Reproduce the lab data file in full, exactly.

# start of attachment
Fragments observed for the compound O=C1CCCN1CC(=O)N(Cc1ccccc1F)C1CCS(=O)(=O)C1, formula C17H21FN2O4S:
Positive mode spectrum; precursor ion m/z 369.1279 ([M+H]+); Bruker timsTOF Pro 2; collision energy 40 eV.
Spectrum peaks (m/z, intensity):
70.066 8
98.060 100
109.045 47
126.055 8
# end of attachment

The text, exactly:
Fragments observed for the compound O=C1CCCN1CC(=O)N(Cc1ccccc1F)C1CCS(=O)(=O)C1, formula C17H21FN2O4S:
Positive mode spectrum; precursor ion m/z 369.1279 ([M+H]+); Bruker timsTOF Pro 2; collision energy 40 eV.
Spectrum peaks (m/z, intensity):
70.066 8
98.060 100
109.045 47
126.055 8